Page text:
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Web Applications: Achilles' Heel Of Corporate SecurityWeb Applications: Achilles' Heel Of Corporate Security

Custom-built software is more likely to garner an online attack and less likely to be disclosed in bug reports, IBM reveals.

Thomas Claburn

January 30, 2009

4 Min Read

Last year, 55% of all the computer security vulnerabilities disclosed affected Web applications, and 74% of these had no patch.

So says IBM in its 2008 X-Force Trend and Risk report, released Monday, which paints a dire picture of online computer security.

"Certain types of corporate applications, namely custom-built software like Web applications, remain a highly profitable and inexpensive target for criminal attackers," the report states. "The sheer number of new vulnerabilities, the majority of which have no available patch, coupled with the hundreds of thousands of custom Web applications that are also vulnerable (but never subject to a vulnerability disclosure, much less a patch), continue to be the Achilles' heel of corporate security."

The risk IBM sees is that as legitimate sites become compromised, customer trust becomes collateral damage.

It's worth bearing in mind that when you're a hammer, everything looks like a nail, and when you're selling security, everything looks like a threat. Even so, barring statistical chicanery, the numbers reported by IBM tell a sorry tale.

There were 13.5% more vulnerabilities recorded in 2008 than in 2007. By the year's end, 53% of reported vulnerabilities had no vendor-supplied patch. And that's to say nothing of the 46% of vulnerabilities from 2006 and 44% from 2007 that also remained unpatched.

Trojans targeting online games or online banks represented 46% of all malware.

Such figures might be more easily brushed aside were it not for recent high-profile security failures attributable to malware, like the Heartland Payment Systems data breach or the Downandup/Conflicker worm.

And keep in mind that IBM isn't alone in pointing out the vulnerability of Web applications. Security researchers at AVG Technologies recently said that in the past three months, the number of new infected Web sites grew by 66%, from 100,000 to 200,000 per day to 200,000 to 300,000 per day. And, according to Websense, 70 of the top 100 Web sites during the second half of 2008 either hosted malicious content or contained a link designed to redirect site visitors to a malicious Web site.

The most popular form of attack now is an old one. SQL injection attacks, which have been around for almost a decade, surged 134%, dethroning cross-site scripting as the most popular way to assault Web applications. IBM notes that at the beginning of 2008, there were a few thousand SQL attacks per day. By the end of the year, there were several hundred thousand SQL attacks per day.

"SQL injection vulnerabilities are plentiful and easily discovered," IBM's report explains. "It's also possible to use Web search engines such as Google to find sites running vulnerable applications, and there are many publicly available tools that can test for SQL injection, including some plug-ins for Firefox." Further complicating the security picture is the speed at which exploits are released. Whereas in the past it might have taken weeks or months for exploit code to appear following the disclosure of a vulnerability, now it often happens the same day.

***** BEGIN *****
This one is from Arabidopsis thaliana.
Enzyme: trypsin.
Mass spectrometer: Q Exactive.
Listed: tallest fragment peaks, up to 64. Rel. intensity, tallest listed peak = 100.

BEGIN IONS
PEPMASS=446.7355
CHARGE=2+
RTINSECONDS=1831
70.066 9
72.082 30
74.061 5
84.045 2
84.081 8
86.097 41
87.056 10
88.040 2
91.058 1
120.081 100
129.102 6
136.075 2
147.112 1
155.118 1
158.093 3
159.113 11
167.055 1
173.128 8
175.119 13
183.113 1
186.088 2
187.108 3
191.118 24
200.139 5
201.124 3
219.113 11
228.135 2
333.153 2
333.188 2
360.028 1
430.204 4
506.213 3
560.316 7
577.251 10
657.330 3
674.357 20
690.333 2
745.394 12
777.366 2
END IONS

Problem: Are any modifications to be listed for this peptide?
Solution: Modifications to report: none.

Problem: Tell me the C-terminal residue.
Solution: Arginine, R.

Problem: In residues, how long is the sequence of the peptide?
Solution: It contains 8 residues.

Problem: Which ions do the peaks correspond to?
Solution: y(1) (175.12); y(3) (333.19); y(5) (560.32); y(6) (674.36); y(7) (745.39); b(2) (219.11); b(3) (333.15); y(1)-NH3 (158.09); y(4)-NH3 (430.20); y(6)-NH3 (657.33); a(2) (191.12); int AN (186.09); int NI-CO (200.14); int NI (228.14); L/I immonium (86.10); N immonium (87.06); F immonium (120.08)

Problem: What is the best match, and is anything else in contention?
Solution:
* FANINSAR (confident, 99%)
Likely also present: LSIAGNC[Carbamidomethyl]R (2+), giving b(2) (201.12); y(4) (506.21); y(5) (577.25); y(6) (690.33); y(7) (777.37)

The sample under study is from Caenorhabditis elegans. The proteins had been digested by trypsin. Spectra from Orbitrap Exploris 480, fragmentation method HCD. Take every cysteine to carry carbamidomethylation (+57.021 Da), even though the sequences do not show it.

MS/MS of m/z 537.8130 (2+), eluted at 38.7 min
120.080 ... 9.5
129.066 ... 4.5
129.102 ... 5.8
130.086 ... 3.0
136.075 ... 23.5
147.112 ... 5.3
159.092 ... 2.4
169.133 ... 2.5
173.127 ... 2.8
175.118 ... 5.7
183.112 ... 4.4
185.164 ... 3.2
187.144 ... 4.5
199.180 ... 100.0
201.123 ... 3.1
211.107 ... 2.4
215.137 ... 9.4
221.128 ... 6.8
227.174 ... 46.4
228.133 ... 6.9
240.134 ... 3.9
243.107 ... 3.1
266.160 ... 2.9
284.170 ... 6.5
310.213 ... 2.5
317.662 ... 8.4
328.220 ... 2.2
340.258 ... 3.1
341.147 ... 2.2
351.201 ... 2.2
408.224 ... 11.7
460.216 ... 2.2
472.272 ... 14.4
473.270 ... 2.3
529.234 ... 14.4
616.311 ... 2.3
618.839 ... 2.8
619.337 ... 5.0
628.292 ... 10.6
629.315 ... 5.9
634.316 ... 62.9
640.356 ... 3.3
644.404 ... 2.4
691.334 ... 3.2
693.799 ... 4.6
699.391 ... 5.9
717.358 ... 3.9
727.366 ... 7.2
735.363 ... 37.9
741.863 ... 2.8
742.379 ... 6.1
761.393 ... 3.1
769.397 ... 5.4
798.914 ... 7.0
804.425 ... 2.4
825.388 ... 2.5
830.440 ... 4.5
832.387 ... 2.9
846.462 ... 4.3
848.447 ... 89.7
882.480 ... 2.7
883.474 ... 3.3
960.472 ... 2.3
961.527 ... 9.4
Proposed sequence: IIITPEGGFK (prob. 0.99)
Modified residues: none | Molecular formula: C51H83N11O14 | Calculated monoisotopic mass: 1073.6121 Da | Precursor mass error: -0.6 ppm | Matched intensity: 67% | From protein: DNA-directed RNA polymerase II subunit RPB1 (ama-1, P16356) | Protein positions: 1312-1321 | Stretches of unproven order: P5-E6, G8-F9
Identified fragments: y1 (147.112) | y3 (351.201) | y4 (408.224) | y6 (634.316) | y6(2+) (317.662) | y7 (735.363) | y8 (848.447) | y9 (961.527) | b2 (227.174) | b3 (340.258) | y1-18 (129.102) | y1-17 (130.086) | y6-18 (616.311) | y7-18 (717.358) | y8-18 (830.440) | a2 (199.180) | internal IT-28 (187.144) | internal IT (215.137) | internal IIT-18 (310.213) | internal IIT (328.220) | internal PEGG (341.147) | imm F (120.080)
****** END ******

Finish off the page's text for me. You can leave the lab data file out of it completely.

"In 2008, 89% of these public exploits were released on the same day or before the official vulnerability disclosure," the report states. "Browser-related exploits, in particular, are increasingly prone to same-day exploit publication. In the first half of 2008, 94% of all browser-related public exploit code was published within 24 hours of official vulnerability disclosure, up from 79% in 2007."

The second half of 2008 turned out to be a bit better, with only 89% of browser-related exploit code appearing within a day of vulnerability disclosure.

While Windows machines remain the most affected by security problems, the Windows operating system did better than the competition in terms of the percentage of vulnerability disclosures per platform. The operating systems with the most disclosed vulnerabilities were Apple Mac OS X (14.3%), Apple Mac OS X Server (14.3%), Linux kernel (10.9%), Sun Solaris (7.3%), and Microsoft Windows XP (5.5%).

Don't read too much into this, however. While such findings may validate Microsoft's Security Development Lifecycle policy, Windows users still have more to worry about from malware than users of Mac OS X, at least for the time being. Also, consider that privately reported vulnerabilities aren't necessarily going to be made public.

In terms of malicious Web sites hosting client exploits, Microsoft fares less well. In the fourth quarter, the components affected by such exploits were Internet Explorer (34%), ActiveX (33.8%), Adobe Flash (14.8%), Adobe Acrobat (10%), generic exploit or obfuscation (7.1%), Mozilla Firefox (0.3%), and Microsoft Windows (0.1%).

No matter how you slice it, it isn't a pretty picture.

About the Author(s)

Thomas Claburn

Editor at Large, Enterprise Mobility

Thomas Claburn has been writing about business and technology since 1996, for publications such as New Architect, PC Computing, InformationWeek, Salon, Wired, and Ziff Davis Smart Business. Before that, he worked in film and television, having earned a not particularly useful master's degree in film production. He wrote the original treatment for 3DO's Killing Time, a short story that appeared in On Spec, and the screenplay for an independent film called The Hanged Man, which he would later direct. He's the author of a science fiction novel, Reflecting Fires, and a sadly neglected blog, Lot 49. His iPhone game, Blocfall, is available through the iTunes App Store. His wife is a talented jazz singer; he does not sing, which is for the best.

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